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Outside-in meniscal repair techniques can involve the use of expensive passing devices that may not be readily available to all orthopaedic surgeons. There are many different ways to repair a meniscus, and we describe a quick and simple technique that requires no special equipment.
See video under supplementary data.
Outside-in meniscal repair techniques can involve the use of passing devices that are expensive and may not be readily available to all orthopaedic surgeons.
The surgeon passes a green needle (BD Microlance 3, 21 gauge × 1.5-inch needle; Becton Dickinson, Franklin Lakes, NJ) through the skin, capsule, and meniscus, aiming for it to exit at the preferred site of the meniscal suture. We recommend using the green needle before the white needle because many passes of the larger-bore needle may cause unnecessary soft-tissue damage.
The surgeon then uses 2 white needles (BD Microlance 3, 19 gauge × 2-inch needles; Becton Dickinson) prethreaded with a braided No. 2-0 Ethibond suture (Ethicon, Somerville, NJ). Outside-in repairs are most commonly used to complete repairs of large bucket-handle tears; however, in this situation, the remnants of suture material from an all-inside passing device (e.g., FastFix [Smith & Nephew, Andover, MA]) provide a more-than-adequate quantity of suture material.
The suture is prethreaded through the needle barrel (Fig 1) in a retrograde direction and looped back on itself on the side of the needle opposite the sharp tip (at the “lowest” point of the bevel). The first needle is then placed along the track of the removed green needle. The surgeon grasps the needle and the free end of the suture at the same time. The needle is placed 10 mm beyond the meniscus and withdrawn to leave a loop of suture material in the knee (Fig 1).
Once the first suture loop has been placed, a 10-mm transverse incision is made immediately adjacent to it. The second prethreaded white needle is passed through this incision, exiting through the capsule adjacent to the previously placed meniscal suture loop, under arthroscopic guidance. The needle is once again withdrawn to leave 2 loops in the knee and 4 suture strands outside (Fig 2).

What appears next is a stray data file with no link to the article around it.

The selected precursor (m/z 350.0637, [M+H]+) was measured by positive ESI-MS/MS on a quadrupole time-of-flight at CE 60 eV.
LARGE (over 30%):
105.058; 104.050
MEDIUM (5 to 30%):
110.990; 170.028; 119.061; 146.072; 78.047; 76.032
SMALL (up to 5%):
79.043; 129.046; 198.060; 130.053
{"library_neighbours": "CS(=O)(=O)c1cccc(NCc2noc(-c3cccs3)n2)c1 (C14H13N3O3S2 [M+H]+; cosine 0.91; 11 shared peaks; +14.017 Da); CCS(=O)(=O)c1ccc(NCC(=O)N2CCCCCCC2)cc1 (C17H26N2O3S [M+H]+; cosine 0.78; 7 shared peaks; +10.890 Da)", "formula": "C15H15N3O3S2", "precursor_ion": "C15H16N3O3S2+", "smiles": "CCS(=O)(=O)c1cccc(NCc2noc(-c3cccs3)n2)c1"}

An arthroscopic grasper or clip is passed through the most appropriate arthroscopic portal to gain access to the loops. The instrument is placed through the first loop and grasps the second loop (Fig 2). While the surgeon is holding onto 1 of the free ends of this second loop, the other end is pulled out through the arthroscopic portal (Fig 3).
The surgeon then withdraws both free ends of the first loop while maintaining his or her hold on the free strand of the second loop (Fig 4). This leaves a simple vertical suture across the meniscal tear. The free ends are then tied over the capsule in approximately 30° of knee flexion to avoid tethering of the anterior soft tissues (Fig 5). The technique is demonstrated in Video 1.
Our technique is a technically straightforward, quick, and cheap method of outside-in meniscal repair. Other techniques have used larger needle gauges and are technically more involved, requiring multiple passes of a suture and needle.
This technique is far simpler than those previously described in the literature and uses easily obtainable devices found in the operating theater. We advocate the use of a vertical mattress suture where possible because of the stronger biomechanical advantage offered in meniscal repair.